| 03.18.2018

Utilizing a helpful haven – Students should take advantage of the Counseling and Testing Center


In high school, I did it all – classes, sports, clubs, family time – and I did it well.

When I got to college, I”d expected the same result. I was organized. I was invincible. I was emotionally stable, or so I thought. But college is a stressful time.

Lyndsie Kiebert

Stress can be caused by classes, extracurricular activities and countless other forms of workload. It sounds a lot like high school, but it”s easy to forget that this time can also be stressful because students are growing, not only intellectually, but also socially.

All of this combined can lead to an inevitable breakdown or two – and that”s nothing to be ashamed of, or to downplay.

In the beginning of my first spring semester, I developed anxiety that was so severe I didn”t want to call it anxiety. The word didn”t seem to encompass the dread in the pit of my stomach when I woke up, or how my heart pounded as I laid awake at night.

I lost interest in my schoolwork and stopped eating regularly. In short, I wasn”t myself anymore. But the problem was that I didn”t think I had a reason to feel the way I was feeling.

When I was prodded by a close friend, I scheduled an appointment with the University of Idaho”s Counseling and Testing Center (CTC). After weeks of being unable to explain to friends why I”d lost touch with my usual self, it was time I talked to a professional – but I felt silly making the appointment.

“Counseling is for people with real problems,” I thought. “I have a good life, I just need to snap out of this.”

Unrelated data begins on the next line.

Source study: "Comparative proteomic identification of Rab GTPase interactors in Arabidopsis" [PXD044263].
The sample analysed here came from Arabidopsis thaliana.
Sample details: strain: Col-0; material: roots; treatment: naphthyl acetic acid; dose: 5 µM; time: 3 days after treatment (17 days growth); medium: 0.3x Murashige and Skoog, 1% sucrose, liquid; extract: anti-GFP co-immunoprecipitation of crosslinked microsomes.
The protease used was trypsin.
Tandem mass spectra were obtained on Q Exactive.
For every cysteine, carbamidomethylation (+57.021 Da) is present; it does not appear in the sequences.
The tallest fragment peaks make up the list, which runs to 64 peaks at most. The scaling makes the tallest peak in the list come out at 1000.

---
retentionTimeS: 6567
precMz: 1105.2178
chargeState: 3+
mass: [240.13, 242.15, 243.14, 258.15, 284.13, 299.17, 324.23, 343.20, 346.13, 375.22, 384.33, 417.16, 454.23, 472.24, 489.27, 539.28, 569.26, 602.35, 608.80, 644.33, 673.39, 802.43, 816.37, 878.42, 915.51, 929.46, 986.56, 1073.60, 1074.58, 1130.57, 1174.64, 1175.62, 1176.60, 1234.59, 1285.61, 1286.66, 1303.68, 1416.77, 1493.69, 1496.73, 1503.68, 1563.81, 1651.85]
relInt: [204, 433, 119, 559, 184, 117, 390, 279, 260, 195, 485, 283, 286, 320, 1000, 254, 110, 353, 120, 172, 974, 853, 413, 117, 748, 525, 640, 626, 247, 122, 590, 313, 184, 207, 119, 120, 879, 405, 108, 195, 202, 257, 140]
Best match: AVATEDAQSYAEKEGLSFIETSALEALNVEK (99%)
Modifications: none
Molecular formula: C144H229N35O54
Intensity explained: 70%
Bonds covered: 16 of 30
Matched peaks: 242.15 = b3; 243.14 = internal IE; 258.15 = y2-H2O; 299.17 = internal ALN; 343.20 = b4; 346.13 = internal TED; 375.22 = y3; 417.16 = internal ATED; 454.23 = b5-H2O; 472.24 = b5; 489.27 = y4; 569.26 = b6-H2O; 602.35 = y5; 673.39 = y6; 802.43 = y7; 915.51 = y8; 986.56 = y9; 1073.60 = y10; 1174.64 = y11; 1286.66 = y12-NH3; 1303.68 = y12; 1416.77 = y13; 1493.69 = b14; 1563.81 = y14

As it turns out, I did have a serious problem, and it was hindering how I lived my life.

The CTC”s welcoming atmosphere was an immediate comfort. My first visit made me realize that I wasn”t silly to think I needed professional help, and I”ve gone back several times since.

More than being a welcoming on-campus space, the CTC is also free to students. Free – as in no cost. While student fees and university funding keep it running, the cost to the individual student who seeks help is nothing.

More than anything, the CTC”s licensed and training psychologists strive to help students manage anxiety, depression and other ongoing battles long after they”ve left their office. My counselor taught me meditation techniques to help manage my anxiety wherever I am – class, work and especially in the morning when I wake up with that dread in my stomach.

Once, when I told her, “I know I shouldn”t be feeling this way. I should be happy,” she told me that I should try not to tell myself how to feel. Instead, I strive to let myself be overwhelmed or anxious to an extent, but then I work to move on.

By not suppressing my anxiety, I”ve found ways to move past it. Anxiety is still a part of my life, but it does not define me. It is small things like this that have made my experience at the CTC so valuable.

My counseling experience only scratches the surface of everything the CTC offers. It also offers biofeedback services, test anxiety help, grief counseling and much more.

To students like me who are apprehensive to use this resource because it feels like their situation may not merit professional help – make the call anyway. Everyone”s limit is different, and college tends to push all of us to our breaking points at one point or another. That”s what the CTC is here for.

Lyndsie Kiebert can be reached at arg-opinion@uidaho.edu or on Twitter @lyndsie_kiebert

Related Posts
No comments

There are currently no comments to show.